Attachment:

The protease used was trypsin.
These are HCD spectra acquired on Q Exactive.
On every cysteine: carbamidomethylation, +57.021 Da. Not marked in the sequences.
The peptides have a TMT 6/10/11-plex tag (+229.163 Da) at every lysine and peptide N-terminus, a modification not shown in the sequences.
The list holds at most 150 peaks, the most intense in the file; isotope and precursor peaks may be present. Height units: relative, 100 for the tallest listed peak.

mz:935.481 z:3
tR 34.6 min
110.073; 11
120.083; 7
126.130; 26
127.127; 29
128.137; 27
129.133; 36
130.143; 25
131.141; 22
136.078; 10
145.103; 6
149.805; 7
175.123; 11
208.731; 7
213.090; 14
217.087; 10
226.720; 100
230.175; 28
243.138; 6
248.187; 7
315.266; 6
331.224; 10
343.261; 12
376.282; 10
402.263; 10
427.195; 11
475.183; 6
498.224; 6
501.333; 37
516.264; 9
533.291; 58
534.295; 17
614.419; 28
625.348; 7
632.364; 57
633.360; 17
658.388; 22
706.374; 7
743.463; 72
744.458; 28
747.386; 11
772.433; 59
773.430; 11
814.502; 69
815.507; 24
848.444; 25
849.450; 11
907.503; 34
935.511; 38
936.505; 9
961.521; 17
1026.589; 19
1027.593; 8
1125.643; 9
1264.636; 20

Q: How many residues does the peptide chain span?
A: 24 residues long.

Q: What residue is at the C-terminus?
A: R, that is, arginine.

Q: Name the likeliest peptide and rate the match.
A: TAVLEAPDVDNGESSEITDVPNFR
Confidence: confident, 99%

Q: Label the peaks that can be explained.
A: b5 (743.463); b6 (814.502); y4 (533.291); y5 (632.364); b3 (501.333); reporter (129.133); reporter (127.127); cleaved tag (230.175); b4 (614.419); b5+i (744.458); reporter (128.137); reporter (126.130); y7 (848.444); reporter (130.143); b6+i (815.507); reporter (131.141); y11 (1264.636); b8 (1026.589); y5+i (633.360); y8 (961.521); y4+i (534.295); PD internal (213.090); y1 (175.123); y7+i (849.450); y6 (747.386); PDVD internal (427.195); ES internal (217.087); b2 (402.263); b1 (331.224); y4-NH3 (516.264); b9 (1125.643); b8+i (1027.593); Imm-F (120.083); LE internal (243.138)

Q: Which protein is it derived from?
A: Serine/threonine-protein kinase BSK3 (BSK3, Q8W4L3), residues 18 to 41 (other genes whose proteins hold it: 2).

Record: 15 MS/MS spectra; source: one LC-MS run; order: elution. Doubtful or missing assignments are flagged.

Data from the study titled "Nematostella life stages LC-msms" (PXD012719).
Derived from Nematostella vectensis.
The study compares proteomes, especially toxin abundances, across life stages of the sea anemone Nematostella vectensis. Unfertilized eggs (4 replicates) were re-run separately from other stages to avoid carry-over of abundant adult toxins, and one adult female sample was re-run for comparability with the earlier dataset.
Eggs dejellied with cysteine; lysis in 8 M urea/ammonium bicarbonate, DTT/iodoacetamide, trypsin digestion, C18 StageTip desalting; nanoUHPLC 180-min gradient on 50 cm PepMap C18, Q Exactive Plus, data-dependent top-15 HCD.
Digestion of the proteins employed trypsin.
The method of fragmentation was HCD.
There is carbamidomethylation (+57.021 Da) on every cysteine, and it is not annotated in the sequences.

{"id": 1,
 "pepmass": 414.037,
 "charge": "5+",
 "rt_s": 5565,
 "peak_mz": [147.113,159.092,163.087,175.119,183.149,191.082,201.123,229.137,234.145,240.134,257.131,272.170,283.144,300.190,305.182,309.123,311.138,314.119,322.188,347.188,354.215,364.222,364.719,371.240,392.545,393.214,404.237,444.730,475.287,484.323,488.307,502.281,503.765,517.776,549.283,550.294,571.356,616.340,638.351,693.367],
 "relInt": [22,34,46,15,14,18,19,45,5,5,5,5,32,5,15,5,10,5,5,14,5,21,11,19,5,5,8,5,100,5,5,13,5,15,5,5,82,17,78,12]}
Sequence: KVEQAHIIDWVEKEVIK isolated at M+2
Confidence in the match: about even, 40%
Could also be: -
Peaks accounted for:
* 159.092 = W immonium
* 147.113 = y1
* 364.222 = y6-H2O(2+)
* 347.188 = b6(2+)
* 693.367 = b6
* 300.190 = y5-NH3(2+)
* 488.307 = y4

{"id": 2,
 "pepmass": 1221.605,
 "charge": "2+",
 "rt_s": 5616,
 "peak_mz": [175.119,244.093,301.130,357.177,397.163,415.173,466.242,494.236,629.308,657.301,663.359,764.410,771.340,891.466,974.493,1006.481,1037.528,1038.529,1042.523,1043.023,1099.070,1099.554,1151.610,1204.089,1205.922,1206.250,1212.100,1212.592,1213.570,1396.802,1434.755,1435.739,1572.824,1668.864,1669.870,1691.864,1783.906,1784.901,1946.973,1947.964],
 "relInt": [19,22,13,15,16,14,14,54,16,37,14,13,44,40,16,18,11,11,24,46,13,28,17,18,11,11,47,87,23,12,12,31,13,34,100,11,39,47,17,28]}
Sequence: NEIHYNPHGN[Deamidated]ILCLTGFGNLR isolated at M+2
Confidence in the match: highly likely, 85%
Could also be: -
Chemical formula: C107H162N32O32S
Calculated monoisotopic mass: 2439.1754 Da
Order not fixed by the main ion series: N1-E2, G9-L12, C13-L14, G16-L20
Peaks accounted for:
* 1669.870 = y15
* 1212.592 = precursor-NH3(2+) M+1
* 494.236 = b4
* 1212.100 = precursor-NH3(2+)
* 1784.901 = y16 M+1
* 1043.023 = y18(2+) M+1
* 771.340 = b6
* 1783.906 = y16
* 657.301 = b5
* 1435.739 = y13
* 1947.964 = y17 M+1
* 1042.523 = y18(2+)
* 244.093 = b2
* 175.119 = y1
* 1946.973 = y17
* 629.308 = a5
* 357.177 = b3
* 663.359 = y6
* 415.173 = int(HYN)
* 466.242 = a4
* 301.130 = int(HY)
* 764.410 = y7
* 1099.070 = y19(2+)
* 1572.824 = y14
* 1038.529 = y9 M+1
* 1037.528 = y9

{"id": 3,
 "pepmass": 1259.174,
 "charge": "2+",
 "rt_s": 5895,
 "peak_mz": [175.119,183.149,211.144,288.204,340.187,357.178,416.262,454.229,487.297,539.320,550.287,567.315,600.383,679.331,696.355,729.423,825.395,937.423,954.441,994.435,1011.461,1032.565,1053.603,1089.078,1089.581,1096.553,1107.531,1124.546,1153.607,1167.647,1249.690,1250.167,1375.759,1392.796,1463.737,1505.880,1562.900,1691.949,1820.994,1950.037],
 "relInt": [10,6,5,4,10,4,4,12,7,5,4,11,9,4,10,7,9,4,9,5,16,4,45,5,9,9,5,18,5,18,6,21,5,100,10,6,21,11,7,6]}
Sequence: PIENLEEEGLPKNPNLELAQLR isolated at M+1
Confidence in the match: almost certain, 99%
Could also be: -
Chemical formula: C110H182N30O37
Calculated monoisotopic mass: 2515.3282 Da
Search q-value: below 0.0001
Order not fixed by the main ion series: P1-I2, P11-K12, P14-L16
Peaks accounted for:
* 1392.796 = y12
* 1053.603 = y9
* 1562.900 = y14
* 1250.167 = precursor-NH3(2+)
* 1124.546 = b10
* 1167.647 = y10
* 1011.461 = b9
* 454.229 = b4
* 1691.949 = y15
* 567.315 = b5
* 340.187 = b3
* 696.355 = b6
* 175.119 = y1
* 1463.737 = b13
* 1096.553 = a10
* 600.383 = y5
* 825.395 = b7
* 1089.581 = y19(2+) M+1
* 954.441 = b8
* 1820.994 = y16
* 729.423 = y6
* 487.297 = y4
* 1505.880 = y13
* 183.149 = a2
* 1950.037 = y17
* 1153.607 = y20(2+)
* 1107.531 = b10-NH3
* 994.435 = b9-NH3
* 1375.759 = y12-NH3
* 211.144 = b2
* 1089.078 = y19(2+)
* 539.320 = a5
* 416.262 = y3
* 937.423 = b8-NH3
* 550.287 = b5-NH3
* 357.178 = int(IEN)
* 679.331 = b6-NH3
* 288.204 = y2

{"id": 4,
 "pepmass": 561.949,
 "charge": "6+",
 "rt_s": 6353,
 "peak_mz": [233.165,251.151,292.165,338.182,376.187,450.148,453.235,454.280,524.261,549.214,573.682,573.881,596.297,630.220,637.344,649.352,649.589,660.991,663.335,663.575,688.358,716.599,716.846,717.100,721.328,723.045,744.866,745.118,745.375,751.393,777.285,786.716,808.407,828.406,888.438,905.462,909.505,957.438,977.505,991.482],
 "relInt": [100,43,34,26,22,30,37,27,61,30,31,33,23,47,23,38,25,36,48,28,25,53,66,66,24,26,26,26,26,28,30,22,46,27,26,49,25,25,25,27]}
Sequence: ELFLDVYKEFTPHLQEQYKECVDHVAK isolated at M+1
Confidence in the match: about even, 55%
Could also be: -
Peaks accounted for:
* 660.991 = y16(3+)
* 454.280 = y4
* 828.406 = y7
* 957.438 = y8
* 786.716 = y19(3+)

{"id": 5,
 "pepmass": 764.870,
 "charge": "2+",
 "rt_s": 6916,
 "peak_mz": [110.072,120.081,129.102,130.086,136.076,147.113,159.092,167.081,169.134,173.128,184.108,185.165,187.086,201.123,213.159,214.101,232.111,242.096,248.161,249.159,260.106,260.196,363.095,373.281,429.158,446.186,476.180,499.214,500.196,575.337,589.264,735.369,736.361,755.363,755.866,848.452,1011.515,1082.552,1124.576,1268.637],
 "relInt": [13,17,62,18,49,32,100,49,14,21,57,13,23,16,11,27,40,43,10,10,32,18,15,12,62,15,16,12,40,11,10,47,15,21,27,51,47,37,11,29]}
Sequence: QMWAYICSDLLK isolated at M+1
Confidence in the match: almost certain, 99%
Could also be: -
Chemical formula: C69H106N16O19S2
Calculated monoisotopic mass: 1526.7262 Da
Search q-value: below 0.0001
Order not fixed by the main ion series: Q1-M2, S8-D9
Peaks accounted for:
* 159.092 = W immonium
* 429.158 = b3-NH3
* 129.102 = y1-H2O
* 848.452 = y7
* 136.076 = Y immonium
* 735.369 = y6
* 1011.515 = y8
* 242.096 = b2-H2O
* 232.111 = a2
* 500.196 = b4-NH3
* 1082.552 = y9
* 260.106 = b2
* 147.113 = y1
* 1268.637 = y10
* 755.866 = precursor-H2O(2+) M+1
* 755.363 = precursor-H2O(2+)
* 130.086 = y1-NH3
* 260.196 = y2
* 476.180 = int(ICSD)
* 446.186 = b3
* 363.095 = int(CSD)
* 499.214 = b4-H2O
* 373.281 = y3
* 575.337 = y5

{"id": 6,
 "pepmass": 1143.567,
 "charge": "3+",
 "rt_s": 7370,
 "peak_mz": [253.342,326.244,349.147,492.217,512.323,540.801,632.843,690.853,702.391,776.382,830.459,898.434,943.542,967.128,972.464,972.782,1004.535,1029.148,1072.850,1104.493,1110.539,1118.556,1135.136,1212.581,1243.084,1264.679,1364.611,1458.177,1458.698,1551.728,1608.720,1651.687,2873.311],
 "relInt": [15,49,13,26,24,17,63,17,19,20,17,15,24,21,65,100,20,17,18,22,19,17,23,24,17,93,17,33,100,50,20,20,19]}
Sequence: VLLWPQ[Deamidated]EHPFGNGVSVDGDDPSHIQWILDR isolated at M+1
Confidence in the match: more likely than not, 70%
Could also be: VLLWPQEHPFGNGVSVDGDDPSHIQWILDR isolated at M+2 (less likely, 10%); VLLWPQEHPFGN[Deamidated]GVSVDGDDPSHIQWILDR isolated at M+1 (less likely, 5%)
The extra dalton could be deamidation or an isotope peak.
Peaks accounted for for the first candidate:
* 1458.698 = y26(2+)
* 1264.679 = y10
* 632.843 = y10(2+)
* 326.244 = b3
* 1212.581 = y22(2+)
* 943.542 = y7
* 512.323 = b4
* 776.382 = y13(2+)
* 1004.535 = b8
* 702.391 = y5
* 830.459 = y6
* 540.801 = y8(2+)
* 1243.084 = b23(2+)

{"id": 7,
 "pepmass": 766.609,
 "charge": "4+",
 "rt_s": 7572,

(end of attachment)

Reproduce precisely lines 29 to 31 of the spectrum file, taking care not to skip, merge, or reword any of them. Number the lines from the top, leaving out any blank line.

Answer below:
343.261; 12
376.282; 10
402.263; 10